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Netflix goes Serial with new documentary series Making a Murderer

The crime series will feature the story of Steven Avery.

NETFLIX HAS TAKEN a leaf out of hugely popular podcast series Serial’s book and delved into the story of a murder for its latest documentary.

The crime series Making a Murderer will debut on Netflix on 18 December this year.

Directors Laura Ricciardi and Moira Demos were inspired by a 2005 newspaper article to document the story of Steven Avery, a man thrown in jail for a sexual assault who was later exonerated – only to find himself back in jail for murder.

For the past decade, Ricciardi and Demos have been following this real-life thriller, documenting how Avery, an outsider from the wrong side of the tracks, was convicted and later exonerated of the sexual assault.

Source: WLUK-TV FOX 11/YouTube

Making a Murderer “examines allegations of police and prosecutorial misconduct, evidence tampering and witness coercion”. The filmmakers look at what went wrong in the first case, and also “question whether scientific advances and legislative reforms over the past three decades have gotten us any closer to delivering truth and justice in the system”.

Netflix said:

[Avery's] release triggered major criminal justice reform legislation, and he filed a lawsuit that threatened to expose corruption in local law enforcement and award him millions of dollars. But in the midst of his very public civil case, he suddenly finds himself the prime suspect in a grisly new crime.
The series takes viewers inside a riveting, high-stakes criminal case where reputation is everything and things are never as they appear.

The series follows the second investigation and ensuing trial of Avery, and includes archival materials and interviews with those closest to him.

What happened to Avery

  • Note: Avery’s case is documented heavily online – if you want to avoid knowing anything, don’t read below this line…

In 1985, Avery was 22 when he was identified as the attacker of Penny Ann Beernsten, who was sexually assaulted by a man while out running along the Lake Michigan shoreline.

Beernsten identified him as her attacker, and a hair recovered from a shirt belonging to Avery was identified as being consistent with Beernsten’s hair, according to a state forensic examiner.

Avery had 16 alibi witnesses. He said he was in a store in Green Bay, Wisconsin, near the time of the attack, and it emerged that he would have had to “leave the scene of the attack, walk a mile to the nearest parking area, drive home, load his family into the car, and drive 45 miles in just over an hour”, according to the Innocence Project.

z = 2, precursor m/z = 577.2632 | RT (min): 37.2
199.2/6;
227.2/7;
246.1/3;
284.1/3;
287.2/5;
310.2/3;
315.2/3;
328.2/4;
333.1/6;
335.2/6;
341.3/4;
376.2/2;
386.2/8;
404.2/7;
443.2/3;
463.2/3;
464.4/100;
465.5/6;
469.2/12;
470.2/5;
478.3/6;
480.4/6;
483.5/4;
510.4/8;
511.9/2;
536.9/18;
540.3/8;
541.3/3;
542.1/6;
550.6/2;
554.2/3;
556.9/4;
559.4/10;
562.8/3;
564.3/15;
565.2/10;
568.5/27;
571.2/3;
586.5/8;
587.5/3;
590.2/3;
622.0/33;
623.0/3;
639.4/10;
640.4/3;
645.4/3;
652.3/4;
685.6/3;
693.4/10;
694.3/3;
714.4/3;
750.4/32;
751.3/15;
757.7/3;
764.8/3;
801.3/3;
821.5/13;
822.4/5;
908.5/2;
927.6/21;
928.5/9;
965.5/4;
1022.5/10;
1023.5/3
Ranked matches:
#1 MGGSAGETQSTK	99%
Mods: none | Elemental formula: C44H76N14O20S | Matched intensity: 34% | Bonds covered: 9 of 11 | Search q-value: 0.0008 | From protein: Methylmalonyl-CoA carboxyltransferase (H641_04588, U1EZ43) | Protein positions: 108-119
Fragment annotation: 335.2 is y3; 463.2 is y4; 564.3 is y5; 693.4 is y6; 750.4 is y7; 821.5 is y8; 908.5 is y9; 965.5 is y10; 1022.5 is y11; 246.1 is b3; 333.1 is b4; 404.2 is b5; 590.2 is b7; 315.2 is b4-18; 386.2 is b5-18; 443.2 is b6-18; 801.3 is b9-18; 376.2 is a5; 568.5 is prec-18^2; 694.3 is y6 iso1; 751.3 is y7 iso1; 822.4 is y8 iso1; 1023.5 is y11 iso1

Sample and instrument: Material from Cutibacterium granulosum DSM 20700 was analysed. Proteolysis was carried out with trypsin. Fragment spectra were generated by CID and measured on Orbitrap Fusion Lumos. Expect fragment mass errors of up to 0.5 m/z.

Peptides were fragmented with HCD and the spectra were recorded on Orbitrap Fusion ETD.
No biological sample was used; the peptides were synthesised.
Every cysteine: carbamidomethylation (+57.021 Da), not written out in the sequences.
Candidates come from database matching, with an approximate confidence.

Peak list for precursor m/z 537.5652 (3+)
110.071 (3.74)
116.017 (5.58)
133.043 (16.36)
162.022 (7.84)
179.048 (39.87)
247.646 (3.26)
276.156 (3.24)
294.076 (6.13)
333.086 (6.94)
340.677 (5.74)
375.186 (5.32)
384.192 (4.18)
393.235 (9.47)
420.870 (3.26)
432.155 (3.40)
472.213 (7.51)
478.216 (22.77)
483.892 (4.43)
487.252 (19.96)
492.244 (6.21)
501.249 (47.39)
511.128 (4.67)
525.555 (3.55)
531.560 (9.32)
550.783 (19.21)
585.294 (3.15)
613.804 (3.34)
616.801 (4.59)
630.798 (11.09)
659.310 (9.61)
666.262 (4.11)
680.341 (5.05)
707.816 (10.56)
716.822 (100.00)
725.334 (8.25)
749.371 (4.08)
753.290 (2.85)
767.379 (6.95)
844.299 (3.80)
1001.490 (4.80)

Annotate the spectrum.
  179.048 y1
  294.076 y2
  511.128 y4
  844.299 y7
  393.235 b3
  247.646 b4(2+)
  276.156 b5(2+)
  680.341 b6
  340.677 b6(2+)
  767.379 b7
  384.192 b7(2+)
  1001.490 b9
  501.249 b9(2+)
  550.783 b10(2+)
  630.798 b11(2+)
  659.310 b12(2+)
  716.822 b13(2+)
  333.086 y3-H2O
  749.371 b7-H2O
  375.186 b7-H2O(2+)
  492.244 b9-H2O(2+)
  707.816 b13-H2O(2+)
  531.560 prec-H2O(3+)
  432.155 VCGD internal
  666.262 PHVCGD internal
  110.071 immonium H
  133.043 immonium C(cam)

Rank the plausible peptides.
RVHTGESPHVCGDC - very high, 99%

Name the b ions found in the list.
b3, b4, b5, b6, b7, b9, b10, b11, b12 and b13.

He was eventually sentenced to 32 years in prison. Lawyers for the Wisconsin Innocence Project got a court order for DNA testing of hairs recovered from the victim at the time of the crime, and a hair was linked to a convicted felon who looked like Avery.

That felon, Gregory Allen, was already serving a prison term for a sexual assault in Green Bay.

Beernsten later told her story to the Forgiveness Project, saying:

At the live line-up I looked at eight men and again picked out Steve Avery. I had selected his photo, and his image had become enmeshed with my memory of the real assailant. In my mind, Steve was the only person in those photos and in that line-up. As it turned out, my actual assailant was in neither.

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Release and murder

Source: Court Trials/YouTube

Avery was released in 2003. In October 2005, photographer Teresa Halbach (25) disappeared. Her car was found at the Avery Auto Salvage Yard five days later.

Avery became a suspect, and was arrested that November. He did not testify in court, saying he did not need to as he was innocent. He protested that he was being framed as he had a civil case pending over his previous wrongful conviction.

During the trial, the directors had to petition the court to avoid having to turn over their footage.

“There are an unbelievable number of twists and turns in the story arc of Making a Murderer, it feels like it has to be fictional,” said Lisa Nishimura, Netflix VP of Original Documentary Programming.

The directors said that their partnership with Netflix has enabled them to tell their story “in a way that wouldn’t have been possible anywhere else”. They added:

If we had not been there to witness these events we would have trouble believing they actually occurred.

Read: Some joker finally brought Netflix and chill to the company’s headquarters>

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